For some people, powdered sugar is one of those ingredients they buy over and over again. Others find it hard to use up a bag and look for the best storage method to keep it from going bad before they can use it.
Can you freeze powdered sugar? You can freeze powdered sugar, but it is not necessary and it may create lumps after defrosting. Powdered sugar lasts indefinitely when stored properly in a cool dry place in a well-sealed container, so this is the recommended storing option.
Freezing is simply not the best way to store this product. If you store it right, it will keep years or even indefinitely in your pantry. So, why freeze?
Secondly, freezing and defrosting powdered sugar may create moisture which will cause the powder to get all lumpy.
So it’s best to just store powdered sugar as you probably would normally: in a dry and fairly cool place outside of your refrigerator or freezer, where it will already last for years.
Continue reading to learn the secrets of making powdered sugar last forever and how to detect if it has gone bad.
How Long Does Powdered Sugar Last?
Powdered sugar, also known as confectioner’s sugar, is a baking staple.
It is used to make frosting and icing. Powdered sugar dusted over baked goods is a finishing touch for many treats. You will also come across this product in the ingredient list of cookies, candies, and fudge desserts.
If you are not much of a baker, you may find powdered sugar sitting in your kitchen for years. Luckily, it doesn’t go bad quickly.
Powdered sugar is considered to have an indefinite shelf life. But this claim works only if you store the sugar in the right place. You will hardly see it going bad if you provide proper storage conditions.
An unopened box of powdered sugar will keep well for years, or again, indefinitely. An opened bag or container of powdered sugar is also claimed to keep forever.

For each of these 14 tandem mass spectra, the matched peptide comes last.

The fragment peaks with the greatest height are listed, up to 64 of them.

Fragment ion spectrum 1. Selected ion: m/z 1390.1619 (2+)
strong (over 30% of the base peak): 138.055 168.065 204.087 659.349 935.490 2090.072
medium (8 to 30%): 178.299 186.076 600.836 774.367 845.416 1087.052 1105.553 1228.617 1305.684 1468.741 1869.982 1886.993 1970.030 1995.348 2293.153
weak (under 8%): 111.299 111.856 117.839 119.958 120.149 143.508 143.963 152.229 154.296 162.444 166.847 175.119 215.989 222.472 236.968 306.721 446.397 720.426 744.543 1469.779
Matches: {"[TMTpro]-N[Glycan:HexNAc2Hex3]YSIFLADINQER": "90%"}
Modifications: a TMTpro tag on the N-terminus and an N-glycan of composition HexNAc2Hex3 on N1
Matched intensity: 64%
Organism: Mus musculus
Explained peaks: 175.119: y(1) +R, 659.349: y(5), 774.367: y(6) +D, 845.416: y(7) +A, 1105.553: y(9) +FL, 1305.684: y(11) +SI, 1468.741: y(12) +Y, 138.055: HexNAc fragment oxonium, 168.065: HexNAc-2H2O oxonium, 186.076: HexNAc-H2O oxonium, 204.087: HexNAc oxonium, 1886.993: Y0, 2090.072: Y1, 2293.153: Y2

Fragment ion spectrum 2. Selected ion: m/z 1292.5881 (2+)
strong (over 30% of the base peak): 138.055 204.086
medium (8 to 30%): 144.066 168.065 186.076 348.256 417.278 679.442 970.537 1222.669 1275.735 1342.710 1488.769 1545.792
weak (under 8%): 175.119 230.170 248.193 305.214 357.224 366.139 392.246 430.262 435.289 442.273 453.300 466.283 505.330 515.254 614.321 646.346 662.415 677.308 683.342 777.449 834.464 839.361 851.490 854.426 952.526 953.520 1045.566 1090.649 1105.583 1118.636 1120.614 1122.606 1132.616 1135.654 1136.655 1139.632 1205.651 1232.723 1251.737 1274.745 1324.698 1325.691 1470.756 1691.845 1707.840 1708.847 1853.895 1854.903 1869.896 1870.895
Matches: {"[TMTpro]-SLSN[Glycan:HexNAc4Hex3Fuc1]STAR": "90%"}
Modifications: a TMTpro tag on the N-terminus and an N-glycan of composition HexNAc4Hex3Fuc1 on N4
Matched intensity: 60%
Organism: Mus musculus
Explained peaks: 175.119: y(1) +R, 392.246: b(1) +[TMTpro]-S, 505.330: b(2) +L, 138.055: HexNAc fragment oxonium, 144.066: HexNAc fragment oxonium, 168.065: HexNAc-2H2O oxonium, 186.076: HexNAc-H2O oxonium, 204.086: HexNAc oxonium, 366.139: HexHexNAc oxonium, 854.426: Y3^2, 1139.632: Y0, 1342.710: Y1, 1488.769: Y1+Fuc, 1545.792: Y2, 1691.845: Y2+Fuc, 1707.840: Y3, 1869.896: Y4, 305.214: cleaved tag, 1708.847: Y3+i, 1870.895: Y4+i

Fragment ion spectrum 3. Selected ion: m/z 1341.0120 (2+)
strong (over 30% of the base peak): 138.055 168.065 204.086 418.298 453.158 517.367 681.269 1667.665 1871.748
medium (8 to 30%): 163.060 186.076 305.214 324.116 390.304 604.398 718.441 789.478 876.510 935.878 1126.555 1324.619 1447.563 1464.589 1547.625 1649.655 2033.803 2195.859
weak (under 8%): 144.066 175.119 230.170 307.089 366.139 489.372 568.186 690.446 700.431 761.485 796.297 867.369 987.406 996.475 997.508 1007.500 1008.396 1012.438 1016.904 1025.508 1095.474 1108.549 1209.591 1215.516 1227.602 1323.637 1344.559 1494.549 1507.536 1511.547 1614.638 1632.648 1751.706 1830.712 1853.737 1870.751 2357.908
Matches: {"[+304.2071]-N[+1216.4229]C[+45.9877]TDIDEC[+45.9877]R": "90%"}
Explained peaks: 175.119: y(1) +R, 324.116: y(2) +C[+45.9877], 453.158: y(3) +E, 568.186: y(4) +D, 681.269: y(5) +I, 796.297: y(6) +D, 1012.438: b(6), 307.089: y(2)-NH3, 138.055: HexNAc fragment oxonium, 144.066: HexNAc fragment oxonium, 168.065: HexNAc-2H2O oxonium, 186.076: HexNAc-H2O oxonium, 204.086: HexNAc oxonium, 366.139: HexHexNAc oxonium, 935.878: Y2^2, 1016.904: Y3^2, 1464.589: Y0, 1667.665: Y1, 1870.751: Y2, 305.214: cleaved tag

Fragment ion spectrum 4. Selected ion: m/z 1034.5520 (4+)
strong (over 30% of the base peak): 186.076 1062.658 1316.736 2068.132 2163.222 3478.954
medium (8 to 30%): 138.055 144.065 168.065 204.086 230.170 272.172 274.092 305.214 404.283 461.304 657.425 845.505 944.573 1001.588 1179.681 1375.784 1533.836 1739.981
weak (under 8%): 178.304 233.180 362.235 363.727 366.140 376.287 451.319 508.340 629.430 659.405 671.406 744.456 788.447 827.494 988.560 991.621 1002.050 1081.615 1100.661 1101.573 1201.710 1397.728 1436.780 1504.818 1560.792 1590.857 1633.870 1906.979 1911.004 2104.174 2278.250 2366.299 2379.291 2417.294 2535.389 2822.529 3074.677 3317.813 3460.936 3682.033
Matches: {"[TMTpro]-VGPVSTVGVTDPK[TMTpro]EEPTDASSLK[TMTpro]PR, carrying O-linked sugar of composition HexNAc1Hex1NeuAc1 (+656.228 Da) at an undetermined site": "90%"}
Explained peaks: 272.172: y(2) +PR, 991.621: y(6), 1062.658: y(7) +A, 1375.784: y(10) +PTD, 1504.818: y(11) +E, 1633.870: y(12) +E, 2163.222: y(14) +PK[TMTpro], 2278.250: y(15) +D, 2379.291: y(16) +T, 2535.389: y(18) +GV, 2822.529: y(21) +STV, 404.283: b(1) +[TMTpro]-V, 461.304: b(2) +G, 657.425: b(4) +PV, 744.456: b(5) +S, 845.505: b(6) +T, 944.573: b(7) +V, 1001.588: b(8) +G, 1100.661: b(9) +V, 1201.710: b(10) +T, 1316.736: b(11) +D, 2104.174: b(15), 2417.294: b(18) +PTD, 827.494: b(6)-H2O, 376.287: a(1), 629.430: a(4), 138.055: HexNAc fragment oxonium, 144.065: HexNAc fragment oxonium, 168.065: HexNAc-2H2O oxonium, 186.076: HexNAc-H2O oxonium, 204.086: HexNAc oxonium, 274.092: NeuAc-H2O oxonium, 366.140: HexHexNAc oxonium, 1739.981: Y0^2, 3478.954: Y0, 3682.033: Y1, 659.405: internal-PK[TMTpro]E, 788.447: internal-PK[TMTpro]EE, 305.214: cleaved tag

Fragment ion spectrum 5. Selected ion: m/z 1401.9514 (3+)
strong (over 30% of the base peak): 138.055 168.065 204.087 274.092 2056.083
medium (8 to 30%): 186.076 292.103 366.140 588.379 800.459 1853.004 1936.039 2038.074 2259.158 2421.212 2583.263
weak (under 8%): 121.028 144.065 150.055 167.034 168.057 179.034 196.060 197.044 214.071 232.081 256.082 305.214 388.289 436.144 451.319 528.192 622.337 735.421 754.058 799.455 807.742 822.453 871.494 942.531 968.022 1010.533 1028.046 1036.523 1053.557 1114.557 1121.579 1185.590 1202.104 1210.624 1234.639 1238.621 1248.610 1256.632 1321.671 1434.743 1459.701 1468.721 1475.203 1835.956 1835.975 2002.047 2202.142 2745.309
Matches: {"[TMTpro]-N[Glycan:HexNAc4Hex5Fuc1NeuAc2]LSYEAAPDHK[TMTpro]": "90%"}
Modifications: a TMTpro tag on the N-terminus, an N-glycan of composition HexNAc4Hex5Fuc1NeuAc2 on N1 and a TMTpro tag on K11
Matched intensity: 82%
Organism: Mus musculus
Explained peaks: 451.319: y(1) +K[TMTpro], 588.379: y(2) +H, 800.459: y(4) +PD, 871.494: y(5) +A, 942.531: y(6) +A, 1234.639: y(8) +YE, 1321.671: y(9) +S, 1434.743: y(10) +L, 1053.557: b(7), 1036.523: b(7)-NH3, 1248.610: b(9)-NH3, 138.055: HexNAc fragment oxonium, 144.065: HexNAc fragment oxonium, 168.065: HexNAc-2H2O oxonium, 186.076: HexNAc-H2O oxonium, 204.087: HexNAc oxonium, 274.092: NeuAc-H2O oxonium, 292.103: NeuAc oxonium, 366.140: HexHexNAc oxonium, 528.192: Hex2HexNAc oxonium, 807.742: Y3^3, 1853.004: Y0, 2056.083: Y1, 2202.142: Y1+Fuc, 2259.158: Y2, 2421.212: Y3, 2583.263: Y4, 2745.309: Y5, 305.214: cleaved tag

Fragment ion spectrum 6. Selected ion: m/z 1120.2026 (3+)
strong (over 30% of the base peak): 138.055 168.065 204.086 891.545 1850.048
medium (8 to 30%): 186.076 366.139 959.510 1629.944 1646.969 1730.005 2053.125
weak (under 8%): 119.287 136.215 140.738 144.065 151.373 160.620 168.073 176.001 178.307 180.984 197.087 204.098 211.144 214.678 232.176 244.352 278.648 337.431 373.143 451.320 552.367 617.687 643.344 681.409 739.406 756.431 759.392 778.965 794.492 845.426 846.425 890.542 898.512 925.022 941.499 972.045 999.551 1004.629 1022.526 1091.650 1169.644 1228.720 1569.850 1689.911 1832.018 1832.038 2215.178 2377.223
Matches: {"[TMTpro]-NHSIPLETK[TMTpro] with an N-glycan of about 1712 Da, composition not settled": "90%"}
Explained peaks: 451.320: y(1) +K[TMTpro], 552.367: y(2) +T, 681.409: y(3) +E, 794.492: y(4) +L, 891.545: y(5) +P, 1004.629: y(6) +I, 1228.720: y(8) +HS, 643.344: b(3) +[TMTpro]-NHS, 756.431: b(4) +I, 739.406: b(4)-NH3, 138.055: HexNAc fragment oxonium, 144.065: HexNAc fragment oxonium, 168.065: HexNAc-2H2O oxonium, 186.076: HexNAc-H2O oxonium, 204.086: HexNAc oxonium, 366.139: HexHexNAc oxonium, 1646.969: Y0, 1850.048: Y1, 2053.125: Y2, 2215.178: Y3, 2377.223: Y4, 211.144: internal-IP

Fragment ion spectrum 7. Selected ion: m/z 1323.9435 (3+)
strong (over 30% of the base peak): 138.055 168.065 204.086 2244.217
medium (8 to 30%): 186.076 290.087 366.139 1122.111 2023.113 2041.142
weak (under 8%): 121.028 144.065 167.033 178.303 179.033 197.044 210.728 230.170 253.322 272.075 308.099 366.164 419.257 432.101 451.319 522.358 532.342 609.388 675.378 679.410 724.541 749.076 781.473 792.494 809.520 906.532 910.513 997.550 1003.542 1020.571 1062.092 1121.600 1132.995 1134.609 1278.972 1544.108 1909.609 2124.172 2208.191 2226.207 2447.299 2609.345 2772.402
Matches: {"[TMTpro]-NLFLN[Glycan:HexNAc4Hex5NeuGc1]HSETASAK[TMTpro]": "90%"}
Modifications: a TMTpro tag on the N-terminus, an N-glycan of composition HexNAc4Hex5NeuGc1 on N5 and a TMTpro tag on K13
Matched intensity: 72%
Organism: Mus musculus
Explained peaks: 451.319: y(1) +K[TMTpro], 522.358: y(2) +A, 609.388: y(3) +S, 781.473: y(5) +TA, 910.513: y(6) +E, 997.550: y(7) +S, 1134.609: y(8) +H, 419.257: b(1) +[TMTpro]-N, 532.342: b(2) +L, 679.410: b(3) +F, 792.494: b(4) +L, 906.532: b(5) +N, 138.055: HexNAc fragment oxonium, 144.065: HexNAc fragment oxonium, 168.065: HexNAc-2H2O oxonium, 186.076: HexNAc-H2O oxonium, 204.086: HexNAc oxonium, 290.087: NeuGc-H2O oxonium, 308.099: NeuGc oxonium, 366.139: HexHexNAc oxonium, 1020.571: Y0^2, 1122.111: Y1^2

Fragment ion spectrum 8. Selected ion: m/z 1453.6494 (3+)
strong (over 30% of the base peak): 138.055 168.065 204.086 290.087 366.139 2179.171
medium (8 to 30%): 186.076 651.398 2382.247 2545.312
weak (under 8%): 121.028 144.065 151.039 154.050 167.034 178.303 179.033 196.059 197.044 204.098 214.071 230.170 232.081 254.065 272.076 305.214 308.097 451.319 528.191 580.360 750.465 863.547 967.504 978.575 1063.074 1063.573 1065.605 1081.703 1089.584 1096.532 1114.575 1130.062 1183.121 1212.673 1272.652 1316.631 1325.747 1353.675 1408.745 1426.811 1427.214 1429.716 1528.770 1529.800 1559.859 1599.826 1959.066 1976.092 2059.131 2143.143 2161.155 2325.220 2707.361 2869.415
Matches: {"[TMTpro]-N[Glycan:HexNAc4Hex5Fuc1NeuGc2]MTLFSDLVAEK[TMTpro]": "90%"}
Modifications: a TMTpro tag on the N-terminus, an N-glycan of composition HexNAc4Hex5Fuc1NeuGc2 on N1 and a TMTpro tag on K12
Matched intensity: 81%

However, if you want your confectioner’s sugar at its best, use it within 24 months. The quality deteriorates while the sugar sits in the pantry.
What Is the Best Way to Store Powdered Sugar?
If you are someone that uses powdered sugar often, there is no need to take extra steps like freezing it. Simply follow these rules.
- Keep it in a dry and cool place. Humidity is the worst for powdered sugar as it causes the sugar to clump. Also, confectioner’s sugar is very sensitive to heat. It may melt, lose its smoothness, and possibly go bad.
- Keep it in a well-sealed container. Doing this will keep the pests away and ensure the freshness of the sugar.
- Store it away from strong-smelling spices. Powdered sugar with a cinnamon aroma may work for some desserts. But confectioner’s sugar smelling like cumin or turmeric won’t do your baked goods justice.
If you don’t use powdered sugar that often and simply want to store it right so that it keeps well, here is what you should do:
For unopened packages, wrap tightly with a few layers of plastic wrap and store the sugar in a cool and dry place.
If you have already opened the package, transfer the sugar into a sealable plastic bag and push out as much air as you can. Seal the bag and put it into another tightly sealing bag.
Can You Freeze Powdered Sugar?
Technically, you can freeze powdered sugar. The question is, why would you do that? The shelf life of powdered sugar, as with many sugars, is long. Long as can be. And the point of freezing food is to extend the shelf life.
But this is not the only reason we would recommend you not to freeze powdered sugar. Freezing powdered sugar and defrosting it before using may create moisture in it. This will result in lumpy powdered sugar.
How To Freeze Powdered Sugar
As we said, you technically can freeze powdered sugar, but you probably don’t want or need to.
However, if you have made your mind to freeze powdered sugar to see what happens, here is how to do it:
- Put powdered sugar in a sealable, airtight plastic bag.
- Push out excess air.
- Wrap with a layer of plastic wrap for extra protection.
As for an unopened bag of powdered sugar, wrap it with a few layers of food wrap for protection.
Although if you plan to take out a little at a time, you may want to go ahead and transfer your powdered sugar to a re-sealable container now, to save time later.
To use frozen powdered sugar, pour as much as you need on a plate or baking sheet and spread it out. Put the remaining sugar back into the freezer.
If you leave the whole frozen package of sugar at room temperature, water droplets will form inside the bag as a result of temperature changes.
Avoid refreezing powdered sugar.
How Can You Tell If Powdered Sugar Is Bad?
Powdered sugar has a long shelf life.
However, it is possible for it to go bad. As mentioned, powdered sugar will start going bad as a result of contact with moisture or heat. You may also need to discard powdered sugar if it has absorbed other scents.
If you notice color changes or lumps in your powdered sugar, discard it. If it is still paper-white and smooth, it is still good for use.